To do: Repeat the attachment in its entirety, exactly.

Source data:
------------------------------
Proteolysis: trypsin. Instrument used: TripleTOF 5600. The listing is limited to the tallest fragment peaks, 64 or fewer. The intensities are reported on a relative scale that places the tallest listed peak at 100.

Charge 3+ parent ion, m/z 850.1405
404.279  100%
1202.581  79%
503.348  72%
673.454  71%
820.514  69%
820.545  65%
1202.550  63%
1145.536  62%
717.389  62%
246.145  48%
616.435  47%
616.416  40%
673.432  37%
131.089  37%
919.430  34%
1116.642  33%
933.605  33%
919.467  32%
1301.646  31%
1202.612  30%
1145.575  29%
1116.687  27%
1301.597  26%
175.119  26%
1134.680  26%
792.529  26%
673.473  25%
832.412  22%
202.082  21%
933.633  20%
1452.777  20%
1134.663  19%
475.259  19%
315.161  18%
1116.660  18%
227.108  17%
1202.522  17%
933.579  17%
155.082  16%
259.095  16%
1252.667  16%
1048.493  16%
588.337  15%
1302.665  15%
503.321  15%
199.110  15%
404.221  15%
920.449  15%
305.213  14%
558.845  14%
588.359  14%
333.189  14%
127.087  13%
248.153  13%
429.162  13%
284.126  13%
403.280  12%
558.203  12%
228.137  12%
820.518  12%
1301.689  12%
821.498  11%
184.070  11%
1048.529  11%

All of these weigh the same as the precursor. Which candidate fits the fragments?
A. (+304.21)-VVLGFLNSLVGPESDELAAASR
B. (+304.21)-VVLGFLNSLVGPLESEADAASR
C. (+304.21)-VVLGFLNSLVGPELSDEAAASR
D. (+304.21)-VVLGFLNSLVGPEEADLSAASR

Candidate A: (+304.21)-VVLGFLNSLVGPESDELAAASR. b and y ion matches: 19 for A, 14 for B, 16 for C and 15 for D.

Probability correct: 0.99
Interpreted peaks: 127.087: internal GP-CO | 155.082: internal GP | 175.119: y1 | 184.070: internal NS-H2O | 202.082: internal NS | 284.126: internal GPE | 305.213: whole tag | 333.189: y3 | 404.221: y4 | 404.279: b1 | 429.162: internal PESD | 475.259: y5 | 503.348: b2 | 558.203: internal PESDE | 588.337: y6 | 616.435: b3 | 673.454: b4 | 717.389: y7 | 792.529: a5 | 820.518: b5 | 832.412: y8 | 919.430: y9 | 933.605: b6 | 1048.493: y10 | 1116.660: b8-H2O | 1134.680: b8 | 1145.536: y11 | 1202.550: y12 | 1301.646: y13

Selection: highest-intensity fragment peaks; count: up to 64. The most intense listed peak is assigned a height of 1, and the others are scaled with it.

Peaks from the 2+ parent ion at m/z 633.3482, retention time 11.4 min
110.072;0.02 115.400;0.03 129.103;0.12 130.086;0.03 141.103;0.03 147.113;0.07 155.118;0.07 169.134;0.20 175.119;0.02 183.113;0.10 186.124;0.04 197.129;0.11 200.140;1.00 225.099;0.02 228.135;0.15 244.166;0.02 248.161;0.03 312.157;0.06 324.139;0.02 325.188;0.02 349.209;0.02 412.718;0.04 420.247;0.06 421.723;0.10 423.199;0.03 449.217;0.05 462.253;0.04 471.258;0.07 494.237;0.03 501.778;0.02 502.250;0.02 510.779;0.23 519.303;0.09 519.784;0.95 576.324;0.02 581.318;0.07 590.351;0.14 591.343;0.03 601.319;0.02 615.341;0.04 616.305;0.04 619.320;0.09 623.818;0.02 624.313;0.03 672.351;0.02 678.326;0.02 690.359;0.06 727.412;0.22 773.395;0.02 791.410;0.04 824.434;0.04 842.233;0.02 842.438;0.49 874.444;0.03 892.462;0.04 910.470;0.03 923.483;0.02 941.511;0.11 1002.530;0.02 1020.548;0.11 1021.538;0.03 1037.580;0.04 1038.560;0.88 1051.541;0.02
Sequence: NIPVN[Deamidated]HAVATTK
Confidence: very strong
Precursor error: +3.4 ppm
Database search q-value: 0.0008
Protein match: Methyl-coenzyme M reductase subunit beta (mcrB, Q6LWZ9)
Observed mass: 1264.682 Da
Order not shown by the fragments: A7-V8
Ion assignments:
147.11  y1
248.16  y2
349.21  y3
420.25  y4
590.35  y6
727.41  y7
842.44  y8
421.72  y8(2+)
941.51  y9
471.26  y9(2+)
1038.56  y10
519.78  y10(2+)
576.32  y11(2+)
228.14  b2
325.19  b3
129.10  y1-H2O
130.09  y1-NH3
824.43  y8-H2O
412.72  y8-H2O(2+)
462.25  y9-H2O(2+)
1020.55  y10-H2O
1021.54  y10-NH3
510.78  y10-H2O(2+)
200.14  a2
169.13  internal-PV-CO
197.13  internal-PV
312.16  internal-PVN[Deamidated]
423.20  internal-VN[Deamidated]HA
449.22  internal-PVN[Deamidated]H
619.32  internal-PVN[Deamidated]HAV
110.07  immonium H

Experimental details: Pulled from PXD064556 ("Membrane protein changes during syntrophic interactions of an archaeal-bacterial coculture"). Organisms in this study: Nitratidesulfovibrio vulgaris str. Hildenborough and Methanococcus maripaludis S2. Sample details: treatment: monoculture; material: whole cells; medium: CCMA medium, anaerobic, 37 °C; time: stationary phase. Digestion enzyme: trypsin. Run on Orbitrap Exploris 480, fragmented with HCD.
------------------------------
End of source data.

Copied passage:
Proteolysis: trypsin. Instrument used: TripleTOF 5600. The listing is limited to the tallest fragment peaks, 64 or fewer. The intensities are reported on a relative scale that places the tallest listed peak at 100.

Charge 3+ parent ion, m/z 850.1405
404.279  100%
1202.581  79%
503.348  72%
673.454  71%
820.514  69%
820.545  65%
1202.550  63%
1145.536  62%
717.389  62%
246.145  48%
616.435  47%
616.416  40%
673.432  37%
131.089  37%
919.430  34%
1116.642  33%
933.605  33%
919.467  32%
1301.646  31%
1202.612  30%
1145.575  29%
1116.687  27%
1301.597  26%
175.119  26%
1134.680  26%
792.529  26%
673.473  25%
832.412  22%
202.082  21%
933.633  20%
1452.777  20%
1134.663  19%
475.259  19%
315.161  18%
1116.660  18%
227.108  17%
1202.522  17%
933.579  17%
155.082  16%
259.095  16%
1252.667  16%
1048.493  16%
588.337  15%
1302.665  15%
503.321  15%
199.110  15%
404.221  15%
920.449  15%
305.213  14%
558.845  14%
588.359  14%
333.189  14%
127.087  13%
248.153  13%
429.162  13%
284.126  13%
403.280  12%
558.203  12%
228.137  12%
820.518  12%
1301.689  12%
821.498  11%
184.070  11%
1048.529  11%

All of these weigh the same as the precursor. Which candidate fits the fragments?
A. (+304.21)-VVLGFLNSLVGPESDELAAASR
B. (+304.21)-VVLGFLNSLVGPLESEADAASR
C. (+304.21)-VVLGFLNSLVGPELSDEAAASR
D. (+304.21)-VVLGFLNSLVGPEEADLSAASR

Candidate A: (+304.21)-VVLGFLNSLVGPESDELAAASR. b and y ion matches: 19 for A, 14 for B, 16 for C and 15 for D.

Probability correct: 0.99
Interpreted peaks: 127.087: internal GP-CO | 155.082: internal GP | 175.119: y1 | 184.070: internal NS-H2O | 202.082: internal NS | 284.126: internal GPE | 305.213: whole tag | 333.189: y3 | 404.221: y4 | 404.279: b1 | 429.162: internal PESD | 475.259: y5 | 503.348: b2 | 558.203: internal PESDE | 588.337: y6 | 616.435: b3 | 673.454: b4 | 717.389: y7 | 792.529: a5 | 820.518: b5 | 832.412: y8 | 919.430: y9 | 933.605: b6 | 1048.493: y10 | 1116.660: b8-H2O | 1134.680: b8 | 1145.536: y11 | 1202.550: y12 | 1301.646: y13

Selection: highest-intensity fragment peaks; count: up to 64. The most intense listed peak is assigned a height of 1, and the others are scaled with it.

Peaks from the 2+ parent ion at m/z 633.3482, retention time 11.4 min
110.072;0.02 115.400;0.03 129.103;0.12 130.086;0.03 141.103;0.03 147.113;0.07 155.118;0.07 169.134;0.20 175.119;0.02 183.113;0.10 186.124;0.04 197.129;0.11 200.140;1.00 225.099;0.02 228.135;0.15 244.166;0.02 248.161;0.03 312.157;0.06 324.139;0.02 325.188;0.02 349.209;0.02 412.718;0.04 420.247;0.06 421.723;0.10 423.199;0.03 449.217;0.05 462.253;0.04 471.258;0.07 494.237;0.03 501.778;0.02 502.250;0.02 510.779;0.23 519.303;0.09 519.784;0.95 576.324;0.02 581.318;0.07 590.351;0.14 591.343;0.03 601.319;0.02 615.341;0.04 616.305;0.04 619.320;0.09 623.818;0.02 624.313;0.03 672.351;0.02 678.326;0.02 690.359;0.06 727.412;0.22 773.395;0.02 791.410;0.04 824.434;0.04 842.233;0.02 842.438;0.49 874.444;0.03 892.462;0.04 910.470;0.03 923.483;0.02 941.511;0.11 1002.530;0.02 1020.548;0.11 1021.538;0.03 1037.580;0.04 1038.560;0.88 1051.541;0.02
Sequence: NIPVN[Deamidated]HAVATTK
Confidence: very strong
Precursor error: +3.4 ppm
Database search q-value: 0.0008
Protein match: Methyl-coenzyme M reductase subunit beta (mcrB, Q6LWZ9)
Observed mass: 1264.682 Da
Order not shown by the fragments: A7-V8
Ion assignments:
147.11  y1
248.16  y2
349.21  y3
420.25  y4
590.35  y6
727.41  y7
842.44  y8
421.72  y8(2+)
941.51  y9
471.26  y9(2+)
1038.56  y10
519.78  y10(2+)
576.32  y11(2+)
228.14  b2
325.19  b3
129.10  y1-H2O
130.09  y1-NH3
824.43  y8-H2O
412.72  y8-H2O(2+)
462.25  y9-H2O(2+)
1020.55  y10-H2O
1021.54  y10-NH3
510.78  y10-H2O(2+)
200.14  a2
169.13  internal-PV-CO
197.13  internal-PV
312.16  internal-PVN[Deamidated]
423.20  internal-VN[Deamidated]HA
449.22  internal-PVN[Deamidated]H
619.32  internal-PVN[Deamidated]HAV
110.07  immonium H

Experimental details: Pulled from PXD064556 ("Membrane protein changes during syntrophic interactions of an archaeal-bacterial coculture"). Organisms in this study: Nitratidesulfovibrio vulgaris str. Hildenborough and Methanococcus maripaludis S2. Sample details: treatment: monoculture; material: whole cells; medium: CCMA medium, anaerobic, 37 °C; time: stationary phase. Digestion enzyme: trypsin. Run on Orbitrap Exploris 480, fragmented with HCD.